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Cancer Biology & Biomarkers

A selection of articles from European Pharmaceutical Review covering Cancer Biology and Biomarkers:

 

Drug Discovery and Development

Novel medicines development for cancer treatment

24 June 2010  •  Hans Winkler, Global Head Oncology & Biomarker Programs, Ortho Biotech Oncology Research & Development, Johnson & Johnson

The pharmaceutical industry has reached a critical phase in its evolution. The cost and time to develop novel medicines has become unsustainable3. Reasons for this may include a much higher demand on evidence of safety and efficacy, rapidly increasing costs of contract research and the tremendous pressure on pricing and reimbursement from regulators and payers expecting higher benefit rates than the current average for newly launched products. Concomitant with these pressures we observe an ever decreasing R&D productivity which acerbates the problem2.In this context, it is important to remind ourselves of the task to be achieved. First, a suitable target has to be identified whose inhibition will result in major effects on tumour growth and survival.

Figure 1 Cell undergoing senescence. Cell showing characteristics of cellular senescence: binucleated and flat and enlarged morphology

Cellular senescence as an anti-tumour mechanism

24 June 2010  •  Amancio Carnero, Scientist, Seville Biomedical Research Institute (IBIS/HUVR), Spanish National Research Council

One of the critical steps in human carcinogenesis is cellular immortalisation, a process in which cells must escape senescence and acquire an infinite lifespan. In the absence of immortalisation, although a cell might undergo malignant transformation, it could not proliferate indefinitely. Furthermore, it has been clearly established in vitro and in vivo that cellular senescence is a tumour suppressor mechanism induced by oncogenic stress. Normal somatic cells grown in culture cease to proliferate, senesce, after a finite number of divisions.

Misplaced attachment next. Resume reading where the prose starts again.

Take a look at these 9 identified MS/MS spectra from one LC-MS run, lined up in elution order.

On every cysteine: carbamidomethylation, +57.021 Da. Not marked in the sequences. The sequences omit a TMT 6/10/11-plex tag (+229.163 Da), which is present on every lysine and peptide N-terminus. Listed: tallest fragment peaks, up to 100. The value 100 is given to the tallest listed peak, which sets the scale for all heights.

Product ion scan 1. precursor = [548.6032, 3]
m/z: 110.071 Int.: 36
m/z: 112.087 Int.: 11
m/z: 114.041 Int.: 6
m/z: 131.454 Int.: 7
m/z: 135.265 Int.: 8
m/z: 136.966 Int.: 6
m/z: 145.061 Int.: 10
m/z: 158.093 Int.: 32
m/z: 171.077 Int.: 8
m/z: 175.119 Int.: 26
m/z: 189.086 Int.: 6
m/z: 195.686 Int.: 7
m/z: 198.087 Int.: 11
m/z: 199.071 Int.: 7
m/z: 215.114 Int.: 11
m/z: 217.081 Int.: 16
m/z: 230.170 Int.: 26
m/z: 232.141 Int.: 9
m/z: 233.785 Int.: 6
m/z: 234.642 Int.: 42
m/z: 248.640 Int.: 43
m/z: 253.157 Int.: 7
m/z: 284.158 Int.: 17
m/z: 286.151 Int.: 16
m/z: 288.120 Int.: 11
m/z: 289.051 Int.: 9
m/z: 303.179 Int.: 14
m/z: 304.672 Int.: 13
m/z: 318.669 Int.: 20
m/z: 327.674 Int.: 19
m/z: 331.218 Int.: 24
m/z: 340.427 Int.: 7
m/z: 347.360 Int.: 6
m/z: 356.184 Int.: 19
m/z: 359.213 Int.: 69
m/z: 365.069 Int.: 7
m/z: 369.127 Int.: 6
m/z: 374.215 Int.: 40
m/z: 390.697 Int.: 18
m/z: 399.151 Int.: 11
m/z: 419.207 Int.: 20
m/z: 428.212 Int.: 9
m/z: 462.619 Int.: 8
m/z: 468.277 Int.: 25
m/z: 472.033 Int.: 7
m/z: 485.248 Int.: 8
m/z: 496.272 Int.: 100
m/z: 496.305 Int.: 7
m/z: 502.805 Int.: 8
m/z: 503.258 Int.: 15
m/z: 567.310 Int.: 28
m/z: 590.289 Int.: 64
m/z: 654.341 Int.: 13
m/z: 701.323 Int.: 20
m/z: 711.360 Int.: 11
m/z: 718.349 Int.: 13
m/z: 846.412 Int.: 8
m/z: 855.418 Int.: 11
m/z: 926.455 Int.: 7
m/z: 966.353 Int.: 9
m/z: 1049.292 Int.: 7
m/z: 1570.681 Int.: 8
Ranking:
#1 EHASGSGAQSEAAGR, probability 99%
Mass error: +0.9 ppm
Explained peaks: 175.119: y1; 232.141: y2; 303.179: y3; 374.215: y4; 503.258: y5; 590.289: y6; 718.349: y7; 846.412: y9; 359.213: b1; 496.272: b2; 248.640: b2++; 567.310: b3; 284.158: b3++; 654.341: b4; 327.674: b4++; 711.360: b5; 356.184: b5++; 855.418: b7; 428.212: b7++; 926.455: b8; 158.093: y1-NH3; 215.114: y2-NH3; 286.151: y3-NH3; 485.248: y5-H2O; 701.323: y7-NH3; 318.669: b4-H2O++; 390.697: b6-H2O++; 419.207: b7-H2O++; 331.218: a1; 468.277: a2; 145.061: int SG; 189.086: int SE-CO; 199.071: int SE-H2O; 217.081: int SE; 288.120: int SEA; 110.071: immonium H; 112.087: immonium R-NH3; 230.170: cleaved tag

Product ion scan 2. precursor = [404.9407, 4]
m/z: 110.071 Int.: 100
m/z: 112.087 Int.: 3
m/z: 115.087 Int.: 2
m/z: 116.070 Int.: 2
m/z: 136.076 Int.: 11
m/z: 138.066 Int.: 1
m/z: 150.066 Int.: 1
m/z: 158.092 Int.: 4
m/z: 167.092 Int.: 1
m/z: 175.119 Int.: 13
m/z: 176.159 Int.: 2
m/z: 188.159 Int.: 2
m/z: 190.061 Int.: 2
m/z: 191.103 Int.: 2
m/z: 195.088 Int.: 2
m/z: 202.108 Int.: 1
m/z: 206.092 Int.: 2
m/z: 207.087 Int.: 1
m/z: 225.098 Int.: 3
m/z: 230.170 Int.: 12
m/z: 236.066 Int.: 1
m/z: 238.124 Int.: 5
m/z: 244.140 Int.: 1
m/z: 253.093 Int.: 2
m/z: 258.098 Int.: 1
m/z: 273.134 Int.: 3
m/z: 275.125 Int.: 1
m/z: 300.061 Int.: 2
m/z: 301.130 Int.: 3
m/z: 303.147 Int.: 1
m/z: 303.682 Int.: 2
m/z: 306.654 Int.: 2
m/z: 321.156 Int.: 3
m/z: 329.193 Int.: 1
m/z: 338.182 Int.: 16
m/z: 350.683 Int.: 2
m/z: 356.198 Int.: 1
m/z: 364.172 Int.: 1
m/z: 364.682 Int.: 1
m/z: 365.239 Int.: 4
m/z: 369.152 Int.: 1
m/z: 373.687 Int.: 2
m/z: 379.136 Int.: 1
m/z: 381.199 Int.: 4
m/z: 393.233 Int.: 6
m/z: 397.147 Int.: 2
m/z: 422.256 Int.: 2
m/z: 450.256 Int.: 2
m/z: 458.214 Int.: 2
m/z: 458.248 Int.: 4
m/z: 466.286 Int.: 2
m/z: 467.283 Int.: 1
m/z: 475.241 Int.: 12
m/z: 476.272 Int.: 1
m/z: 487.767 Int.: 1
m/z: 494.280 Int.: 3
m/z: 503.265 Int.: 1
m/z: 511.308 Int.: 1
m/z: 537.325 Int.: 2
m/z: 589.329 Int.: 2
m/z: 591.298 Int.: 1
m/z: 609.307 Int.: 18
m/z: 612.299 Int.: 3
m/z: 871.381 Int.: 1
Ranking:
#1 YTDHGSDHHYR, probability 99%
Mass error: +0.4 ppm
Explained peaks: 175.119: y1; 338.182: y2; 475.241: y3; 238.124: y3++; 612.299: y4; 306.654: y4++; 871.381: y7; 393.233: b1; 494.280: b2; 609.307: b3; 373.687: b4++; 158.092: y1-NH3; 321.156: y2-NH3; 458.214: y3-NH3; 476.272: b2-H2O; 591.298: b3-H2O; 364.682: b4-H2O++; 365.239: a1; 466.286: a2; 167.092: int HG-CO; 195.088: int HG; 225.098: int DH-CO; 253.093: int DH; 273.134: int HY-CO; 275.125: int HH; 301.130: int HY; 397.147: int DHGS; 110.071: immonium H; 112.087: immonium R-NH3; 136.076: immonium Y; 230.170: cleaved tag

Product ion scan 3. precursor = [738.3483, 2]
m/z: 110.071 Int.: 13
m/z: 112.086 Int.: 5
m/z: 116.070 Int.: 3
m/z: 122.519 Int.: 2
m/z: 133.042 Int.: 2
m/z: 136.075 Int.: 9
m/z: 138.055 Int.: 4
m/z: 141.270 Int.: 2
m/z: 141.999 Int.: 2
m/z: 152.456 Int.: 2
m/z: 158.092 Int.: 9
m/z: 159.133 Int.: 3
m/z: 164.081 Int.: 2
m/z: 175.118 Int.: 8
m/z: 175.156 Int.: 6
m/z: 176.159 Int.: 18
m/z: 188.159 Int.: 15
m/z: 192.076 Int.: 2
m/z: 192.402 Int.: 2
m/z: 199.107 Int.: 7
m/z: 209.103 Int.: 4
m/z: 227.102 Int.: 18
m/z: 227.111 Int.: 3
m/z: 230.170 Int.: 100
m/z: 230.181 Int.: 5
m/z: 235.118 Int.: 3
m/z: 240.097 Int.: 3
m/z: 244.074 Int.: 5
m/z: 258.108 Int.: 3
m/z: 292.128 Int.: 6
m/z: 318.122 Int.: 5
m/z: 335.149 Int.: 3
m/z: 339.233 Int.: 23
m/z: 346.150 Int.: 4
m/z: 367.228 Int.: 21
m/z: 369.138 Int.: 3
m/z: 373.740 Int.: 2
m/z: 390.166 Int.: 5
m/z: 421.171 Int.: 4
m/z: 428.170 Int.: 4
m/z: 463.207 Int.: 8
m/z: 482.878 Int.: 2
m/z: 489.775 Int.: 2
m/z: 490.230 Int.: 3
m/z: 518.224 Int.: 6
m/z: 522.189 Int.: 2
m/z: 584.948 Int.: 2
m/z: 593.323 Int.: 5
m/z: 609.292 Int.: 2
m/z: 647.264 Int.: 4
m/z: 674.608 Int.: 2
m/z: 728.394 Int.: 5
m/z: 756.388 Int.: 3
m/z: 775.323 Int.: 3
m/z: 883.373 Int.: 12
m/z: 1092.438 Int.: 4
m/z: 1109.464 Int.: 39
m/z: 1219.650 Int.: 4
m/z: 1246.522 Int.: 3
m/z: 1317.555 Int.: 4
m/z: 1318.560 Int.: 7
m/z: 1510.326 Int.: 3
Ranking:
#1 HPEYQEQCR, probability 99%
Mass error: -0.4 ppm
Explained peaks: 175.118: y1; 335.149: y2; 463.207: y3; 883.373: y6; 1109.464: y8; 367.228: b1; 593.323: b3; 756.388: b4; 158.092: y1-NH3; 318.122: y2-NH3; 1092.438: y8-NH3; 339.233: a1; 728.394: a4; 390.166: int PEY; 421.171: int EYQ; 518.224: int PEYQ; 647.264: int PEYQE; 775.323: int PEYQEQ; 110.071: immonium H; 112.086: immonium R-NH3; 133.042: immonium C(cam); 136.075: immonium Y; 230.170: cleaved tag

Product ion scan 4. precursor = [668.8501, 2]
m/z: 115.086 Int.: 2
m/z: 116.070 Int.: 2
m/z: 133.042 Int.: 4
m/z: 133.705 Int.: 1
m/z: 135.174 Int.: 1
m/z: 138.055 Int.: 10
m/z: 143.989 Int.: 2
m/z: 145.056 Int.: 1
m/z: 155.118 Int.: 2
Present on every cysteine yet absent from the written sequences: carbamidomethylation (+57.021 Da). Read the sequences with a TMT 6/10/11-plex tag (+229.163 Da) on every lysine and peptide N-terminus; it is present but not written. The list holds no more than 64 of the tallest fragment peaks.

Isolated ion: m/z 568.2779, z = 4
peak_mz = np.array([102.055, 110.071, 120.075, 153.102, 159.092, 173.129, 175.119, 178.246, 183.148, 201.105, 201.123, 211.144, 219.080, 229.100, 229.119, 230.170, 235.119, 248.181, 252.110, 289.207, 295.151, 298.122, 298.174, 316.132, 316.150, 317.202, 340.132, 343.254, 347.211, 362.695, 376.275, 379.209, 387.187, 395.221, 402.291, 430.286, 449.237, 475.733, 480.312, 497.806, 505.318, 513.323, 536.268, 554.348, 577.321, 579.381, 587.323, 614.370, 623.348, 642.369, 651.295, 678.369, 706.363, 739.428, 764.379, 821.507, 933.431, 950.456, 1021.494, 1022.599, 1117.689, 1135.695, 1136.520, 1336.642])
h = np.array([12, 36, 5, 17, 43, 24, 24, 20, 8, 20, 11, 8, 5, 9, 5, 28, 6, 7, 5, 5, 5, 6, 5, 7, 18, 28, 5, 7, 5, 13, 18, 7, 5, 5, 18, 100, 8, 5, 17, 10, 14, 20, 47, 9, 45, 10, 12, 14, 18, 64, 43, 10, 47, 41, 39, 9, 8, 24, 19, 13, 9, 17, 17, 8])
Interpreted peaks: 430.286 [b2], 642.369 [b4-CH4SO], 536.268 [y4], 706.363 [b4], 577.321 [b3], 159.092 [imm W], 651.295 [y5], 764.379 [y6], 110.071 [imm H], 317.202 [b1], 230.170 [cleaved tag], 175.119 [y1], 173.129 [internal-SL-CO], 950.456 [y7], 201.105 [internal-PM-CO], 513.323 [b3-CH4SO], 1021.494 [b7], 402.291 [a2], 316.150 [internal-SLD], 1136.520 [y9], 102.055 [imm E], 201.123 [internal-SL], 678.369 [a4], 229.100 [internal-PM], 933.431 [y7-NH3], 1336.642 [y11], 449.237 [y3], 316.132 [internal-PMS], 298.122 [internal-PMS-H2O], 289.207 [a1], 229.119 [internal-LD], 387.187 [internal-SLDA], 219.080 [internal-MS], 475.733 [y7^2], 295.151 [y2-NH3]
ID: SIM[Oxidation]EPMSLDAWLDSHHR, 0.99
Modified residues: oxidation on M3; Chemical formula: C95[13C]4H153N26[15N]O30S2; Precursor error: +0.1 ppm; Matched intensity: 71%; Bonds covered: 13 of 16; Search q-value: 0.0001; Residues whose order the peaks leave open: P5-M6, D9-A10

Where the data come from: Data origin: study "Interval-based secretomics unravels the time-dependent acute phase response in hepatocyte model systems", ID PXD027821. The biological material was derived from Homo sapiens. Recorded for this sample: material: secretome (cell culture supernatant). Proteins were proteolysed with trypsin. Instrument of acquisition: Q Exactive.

Finding novel targets for anticancer target discovery

9 May 2010  •  Wolfgang Link, Experimental Therapeutics Program, Centro Nacional de Investigaciones Oncologicas (CNIO)

Advances in our understanding of the molecular basis of cancer together with novel approaches to interfere with signal transduction pathways have opened new horizons for anticancer target discovery. In particular, the image based large scale analysis of cellular phenotypes that arise from genetic or chemical perturbations paved the way for the identification and validation of disease relevant molecular targets independent of preconceived notions of mechanistic relationships.

DNA sequencing

Applying statistical inference in genomics with evidence based pathways: Towards elucidating new functional correlations of biomarkers

22 February 2010  •  Peter Ghazal, Professor of Molecular Genetics and Biomedicine, University of Edinburgh and Head of Division of Pathway Medicine and Associate Director of Centre for Systems Biology, Edinburgh, Al Ivens, Head of Data Analysis, Fios Genomics Ltd and Thorsten Forster, Statistical Bioinformatician, Division of Pathway Medicine, University of Edinburgh

In conventional pharmacogenomic studies, genetic polymorphisms (including single nucleotide and copy number variations) are elucidated from case-control distribution of individuals usually representing ethnicity, severity of disease, and positive or negative response to treatment. However, the interpretation of a single genetic marker in this context is complicated, as the same marker may lead to multiple different phenotypes. Likewise, similar phenotypes can arise under different genetic backgrounds (models). This problem has led to the emergence of integrative approaches for combining statistical inference methods with bioinformatics-based text-mining, sequencing and expression analyses. An increasingly popular approach based on network analysis is challenged by the fact that a certain amount of the interpretation of the data is left to the subjective choices of the user. More rigorous statistical methods can be applied. However, these methods are also challenged by the fact that the developed measures of significance are provided outside the context of biology. In this perspective, we outline statistical methods and the development of evidence-based pathway analysis for identifying new biomarker correlations.

 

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